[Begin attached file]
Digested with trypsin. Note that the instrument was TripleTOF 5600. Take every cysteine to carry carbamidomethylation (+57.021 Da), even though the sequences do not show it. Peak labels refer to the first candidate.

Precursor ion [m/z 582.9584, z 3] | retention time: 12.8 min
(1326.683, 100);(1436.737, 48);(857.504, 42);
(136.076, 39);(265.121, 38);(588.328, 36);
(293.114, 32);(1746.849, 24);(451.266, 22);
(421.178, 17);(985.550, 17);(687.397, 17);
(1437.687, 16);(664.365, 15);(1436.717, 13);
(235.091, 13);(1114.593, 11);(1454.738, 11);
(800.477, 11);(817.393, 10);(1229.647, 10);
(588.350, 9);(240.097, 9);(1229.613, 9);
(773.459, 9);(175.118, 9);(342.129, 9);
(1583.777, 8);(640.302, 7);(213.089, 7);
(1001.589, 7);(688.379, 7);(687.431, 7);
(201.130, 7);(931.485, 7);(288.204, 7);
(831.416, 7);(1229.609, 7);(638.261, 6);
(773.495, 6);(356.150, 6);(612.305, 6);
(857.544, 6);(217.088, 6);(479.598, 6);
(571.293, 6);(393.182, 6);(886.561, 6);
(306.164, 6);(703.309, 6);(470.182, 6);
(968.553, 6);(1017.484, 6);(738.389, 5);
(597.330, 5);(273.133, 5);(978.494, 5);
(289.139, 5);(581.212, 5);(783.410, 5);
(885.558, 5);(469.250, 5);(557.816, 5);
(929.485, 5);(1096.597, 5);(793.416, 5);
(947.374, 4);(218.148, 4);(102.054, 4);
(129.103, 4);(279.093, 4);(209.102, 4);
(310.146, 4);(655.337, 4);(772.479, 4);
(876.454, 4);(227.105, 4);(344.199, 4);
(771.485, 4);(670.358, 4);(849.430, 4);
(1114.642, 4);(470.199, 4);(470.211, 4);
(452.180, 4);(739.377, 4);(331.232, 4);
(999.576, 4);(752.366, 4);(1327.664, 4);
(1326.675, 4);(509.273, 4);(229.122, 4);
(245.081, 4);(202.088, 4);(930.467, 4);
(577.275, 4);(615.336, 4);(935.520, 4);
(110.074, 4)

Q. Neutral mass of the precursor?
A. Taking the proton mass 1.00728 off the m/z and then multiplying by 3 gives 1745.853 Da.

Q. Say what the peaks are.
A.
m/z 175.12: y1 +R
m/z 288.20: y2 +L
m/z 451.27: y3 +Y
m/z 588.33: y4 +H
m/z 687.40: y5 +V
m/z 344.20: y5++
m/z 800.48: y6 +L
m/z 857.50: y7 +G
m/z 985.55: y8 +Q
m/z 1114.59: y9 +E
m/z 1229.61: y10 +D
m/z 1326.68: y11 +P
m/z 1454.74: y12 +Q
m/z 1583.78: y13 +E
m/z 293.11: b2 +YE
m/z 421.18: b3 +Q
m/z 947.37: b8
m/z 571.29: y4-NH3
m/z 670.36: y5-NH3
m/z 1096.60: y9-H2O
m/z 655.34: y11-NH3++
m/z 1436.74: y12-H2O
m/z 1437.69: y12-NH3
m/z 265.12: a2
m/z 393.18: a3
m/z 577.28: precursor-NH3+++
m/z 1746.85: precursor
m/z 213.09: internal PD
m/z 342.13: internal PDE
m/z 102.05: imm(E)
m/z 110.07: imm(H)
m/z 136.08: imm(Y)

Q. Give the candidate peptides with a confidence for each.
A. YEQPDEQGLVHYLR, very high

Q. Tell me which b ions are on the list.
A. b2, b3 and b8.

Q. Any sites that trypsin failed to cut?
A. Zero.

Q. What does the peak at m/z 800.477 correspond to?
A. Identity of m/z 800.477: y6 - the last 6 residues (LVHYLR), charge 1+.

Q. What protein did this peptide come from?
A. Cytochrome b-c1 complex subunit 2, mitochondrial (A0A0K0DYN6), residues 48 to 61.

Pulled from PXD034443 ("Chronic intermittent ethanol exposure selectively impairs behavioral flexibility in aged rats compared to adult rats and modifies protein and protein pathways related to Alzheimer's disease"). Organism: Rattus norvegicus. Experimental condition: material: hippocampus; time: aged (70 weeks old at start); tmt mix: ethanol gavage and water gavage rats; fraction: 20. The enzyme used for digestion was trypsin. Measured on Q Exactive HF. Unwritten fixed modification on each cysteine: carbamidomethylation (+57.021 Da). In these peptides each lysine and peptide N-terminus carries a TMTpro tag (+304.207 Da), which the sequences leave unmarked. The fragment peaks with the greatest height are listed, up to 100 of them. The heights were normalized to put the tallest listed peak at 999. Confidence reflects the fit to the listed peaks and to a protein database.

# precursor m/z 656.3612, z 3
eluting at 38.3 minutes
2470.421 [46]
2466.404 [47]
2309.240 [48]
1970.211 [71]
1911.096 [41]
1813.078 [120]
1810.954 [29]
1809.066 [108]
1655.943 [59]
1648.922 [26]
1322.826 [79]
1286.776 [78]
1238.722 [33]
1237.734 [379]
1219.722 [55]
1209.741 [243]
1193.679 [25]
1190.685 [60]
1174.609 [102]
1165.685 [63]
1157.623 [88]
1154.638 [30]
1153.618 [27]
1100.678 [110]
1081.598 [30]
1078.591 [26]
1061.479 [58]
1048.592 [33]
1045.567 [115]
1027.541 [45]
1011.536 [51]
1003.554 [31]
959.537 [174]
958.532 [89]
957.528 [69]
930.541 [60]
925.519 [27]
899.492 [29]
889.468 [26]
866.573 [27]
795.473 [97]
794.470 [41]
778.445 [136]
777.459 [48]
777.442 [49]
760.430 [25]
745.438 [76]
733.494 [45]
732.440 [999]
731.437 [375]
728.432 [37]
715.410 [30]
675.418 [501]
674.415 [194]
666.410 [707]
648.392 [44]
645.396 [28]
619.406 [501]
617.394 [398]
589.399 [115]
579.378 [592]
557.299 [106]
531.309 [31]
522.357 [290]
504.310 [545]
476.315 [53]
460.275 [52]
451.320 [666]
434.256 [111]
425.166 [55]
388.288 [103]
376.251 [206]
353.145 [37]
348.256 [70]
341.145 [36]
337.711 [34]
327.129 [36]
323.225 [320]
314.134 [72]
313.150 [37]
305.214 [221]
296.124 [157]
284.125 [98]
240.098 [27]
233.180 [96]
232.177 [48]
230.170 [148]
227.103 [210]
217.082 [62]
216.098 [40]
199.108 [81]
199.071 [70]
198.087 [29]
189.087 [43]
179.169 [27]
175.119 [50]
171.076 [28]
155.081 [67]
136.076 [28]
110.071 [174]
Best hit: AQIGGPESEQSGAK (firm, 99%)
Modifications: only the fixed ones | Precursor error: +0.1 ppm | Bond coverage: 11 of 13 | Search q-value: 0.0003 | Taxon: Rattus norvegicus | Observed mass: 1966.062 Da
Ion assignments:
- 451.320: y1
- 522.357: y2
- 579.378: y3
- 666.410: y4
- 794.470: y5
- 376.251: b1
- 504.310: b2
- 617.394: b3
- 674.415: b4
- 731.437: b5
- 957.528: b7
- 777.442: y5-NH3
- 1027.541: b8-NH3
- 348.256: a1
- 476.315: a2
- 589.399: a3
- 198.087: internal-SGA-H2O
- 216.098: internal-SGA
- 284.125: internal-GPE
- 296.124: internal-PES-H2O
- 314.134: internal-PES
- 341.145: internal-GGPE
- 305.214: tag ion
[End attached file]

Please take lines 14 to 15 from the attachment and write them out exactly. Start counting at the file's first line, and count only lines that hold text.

(201.130, 7);(931.485, 7);(288.204, 7);
(831.416, 7);(1229.609, 7);(638.261, 6);